Australian middle-distance runner Linden Hall (Getty Images) © Copyright
Report Canberra, Australia

Hall secures Olympic standard as middle-distance events grab spotlight in Canberra


Linden Hall has been nibbling at the Tokyo Olympic 1500m automatic qualifying standard since the 2019 World Championships.

The Olympic semi-finalist ran within 0.02 seconds of the mark before the qualifying period was suspended, then was 0.33 outside the mark just a few weeks ago as the period re-opened.

On a wet, then cool and damp, Thursday night (11) in Canberra, however, Hall stopped nibbling and took a huge bite, front-running her way to a 4:02.02 to achieve the only qualifying standard of the World Athletics Continental Tour Bronze meeting at the Australian Institute of Sport track.

With its moderate (about 650 metres above sea level) altitude and warm summers, Canberra is normally regarded as an ideal venue for sprints, throws and jumps. But this night the likes of Brandon Starc, Kelsey-Lee Barber, Rohan Browning and Nicola McDermott shivered and splashed their way to moderate results as the first half of the meeting experienced heavy and persistent rain.

Conditions were never going to be bad for middle-distance running, however, and right on cue as the programme switched to the 800m and 1500m events, the rain stopped, a rainbow – and then the sun – made cameo appearances, darkness followed and the competition, if not the air temperature, warmed up.

It was Hall who shone brightest. A national record for 1000m nine days earlier and a 4:04.33 at the Zatopek meeting on 26 January showed she was in very good form. She wanted to add the 1500m qualifier to her list of quality races.

Hall sat in behind a pacemaker through the first 600 metres at just over 64-second 400m pace. From then on it was no one else other than Hall, who led by a constantly increasing margin. When she reached the bell in a couple of ticks under three minutes, it was only a question of by how much she would exceed her goal.

Almost two full seconds was the answer: Hall crossed the line in 4:02.02, some 50 metres clear of Abbey Caldwell and Keely Small.

It was the fastest time run by an Australian in Australia and the second-fastest time ever run on Australian soil.

“I’ve been thinking about (4:04.20) for a long time,” Hall told trackside announcer Tamsyn Manou. “Right now, I’m not sure I actually got it, but it will sink in a few minutes.”

“We had a few things go our way,” said Hall. “We got the better part of the weather.”

Having gone close in Rio four years ago, Hall said the Olympic final and a sub-four-minute performance are among “a few projects this year”. In pursuit of the latter, she will have competition from Jessica Hull who reduced Hall’s national record to 4:00.42 last year.

“I want to get (a sub-four) and I know she does, too,” Hall said, welcoming the rivalry.

Only a few minutes later Hall had a rival for female athlete of the meeting, too, when national record-holder Catriona Bisset dominated the 800m, narrowly missing a sub-two-minute time. Bisset led all the way, running the first lap a couple of ticks under 59 seconds before extending her lead even further to cross the line in 2:00.19.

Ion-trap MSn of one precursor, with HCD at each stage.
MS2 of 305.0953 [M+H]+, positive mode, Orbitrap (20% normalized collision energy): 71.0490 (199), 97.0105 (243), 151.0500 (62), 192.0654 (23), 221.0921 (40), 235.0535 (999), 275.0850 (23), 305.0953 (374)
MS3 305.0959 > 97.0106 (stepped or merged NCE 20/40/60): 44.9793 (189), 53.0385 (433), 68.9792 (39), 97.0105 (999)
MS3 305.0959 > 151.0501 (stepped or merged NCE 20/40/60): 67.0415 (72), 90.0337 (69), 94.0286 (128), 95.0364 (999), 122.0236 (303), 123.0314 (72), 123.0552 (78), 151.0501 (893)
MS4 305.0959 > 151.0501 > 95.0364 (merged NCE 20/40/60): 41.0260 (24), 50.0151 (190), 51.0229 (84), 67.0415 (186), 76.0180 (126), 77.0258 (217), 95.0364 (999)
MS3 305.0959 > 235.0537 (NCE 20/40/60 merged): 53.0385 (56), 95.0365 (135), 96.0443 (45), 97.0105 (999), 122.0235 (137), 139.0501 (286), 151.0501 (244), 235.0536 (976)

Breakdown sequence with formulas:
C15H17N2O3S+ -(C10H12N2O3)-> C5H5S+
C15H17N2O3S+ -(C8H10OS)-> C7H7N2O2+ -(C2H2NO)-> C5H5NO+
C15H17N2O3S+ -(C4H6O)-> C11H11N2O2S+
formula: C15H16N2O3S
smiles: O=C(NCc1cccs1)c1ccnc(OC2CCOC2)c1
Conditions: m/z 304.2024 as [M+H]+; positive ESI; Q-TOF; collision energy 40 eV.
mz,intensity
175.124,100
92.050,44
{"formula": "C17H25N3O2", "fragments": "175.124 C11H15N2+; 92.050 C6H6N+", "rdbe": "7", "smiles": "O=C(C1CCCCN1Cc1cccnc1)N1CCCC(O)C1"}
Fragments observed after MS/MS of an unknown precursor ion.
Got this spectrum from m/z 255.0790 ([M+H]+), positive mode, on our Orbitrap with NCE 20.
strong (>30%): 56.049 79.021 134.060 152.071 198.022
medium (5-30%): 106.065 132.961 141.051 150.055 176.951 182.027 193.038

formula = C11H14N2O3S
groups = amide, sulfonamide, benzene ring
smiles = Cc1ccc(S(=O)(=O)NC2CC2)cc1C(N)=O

Australian record-holder Joseph Deng paced teammate and training partner Peter Bol through the first lap of the 800m in 51.6. Bol then pushed ahead on his own to win in 1:45.23, 0.03 short of the Olympic qualifying time.

“I raced well, ran pretty strongly in the second lap but just fell apart a bit in the last 50 metres,” Bol told Manou. New Zealand’s Brad Mathas made some ground up in the last 100 metres to finish second in 1:46.01, while Jared Micallef improved by some three seconds in finishing third in 1:47.00.

The men’s 1500m introduced another new name into the mix after Oliver Hoare and Charlie Hunter with the Dick Telford-coached Jye Edwards smashing his previous best to win in 3:37.30. Edwards beat Hoare to win the Albie Thomas mile late last year when Hoare was back in Australia to re-apply for his US visa.

In second place, 18-year-old Tom Palfrey ran 3:40.79 and has almost two full seasons to have a crack at Ryan Gregson’s national U20 record of 3:37.24.

Brandon Starc has been one of the world’s best high jumpers in recent years; Nicola McDermott has scaled 1.98m and has her sights set on domestic rival Eleanor Patterson’s national record of 1.99m, and beyond.

Both had to settle for below-par results in the worst of the night’s rain. McDermott won at 1.91m before three narrow misses at 1.94m. Starc lost on countback at 2.19m to 2019 World Championships teammate Joel Baden with Italy’s Marco Fassinotti third. In the javelin, Mackenzie Little had a win over Kelsey-Lee Barber with a distance of 58.43m.

Some way the best of the field event results was the 8.03m by Chris Mitrevski in taking out the men’s long jump. Rain fell equally on the long jump run-up as anywhere else, but the jumpers had some protection from the lip of the grandstand roof.

Nick Hough ran 13.63 to win the men’s 110m hurdles while Abbie Taddeo, who has run 13.05 recently, splashed to a win in the women’s 100m hurdles in 13.33.

Canberra’s unseasonal cold and wet bedevilled the 100m racers, too. Rohan Browning and Jack Hale had been expected to produce something in the low-10-second range, but Browning’s 10.34 was enough to give him almost a full tenth of a second over his rival. Hana Basic defeated Riley Day in the women’s race in 11.48.

The Continental Tour next heads to Sydney on Saturday where the weather bureau is tipping the only warm and rain-free day in the next week.

Quite a few athletes will be hoping that turns out to be an accurate prediction. If not, at least they will be well prepared.

Len Johnson for World Athletics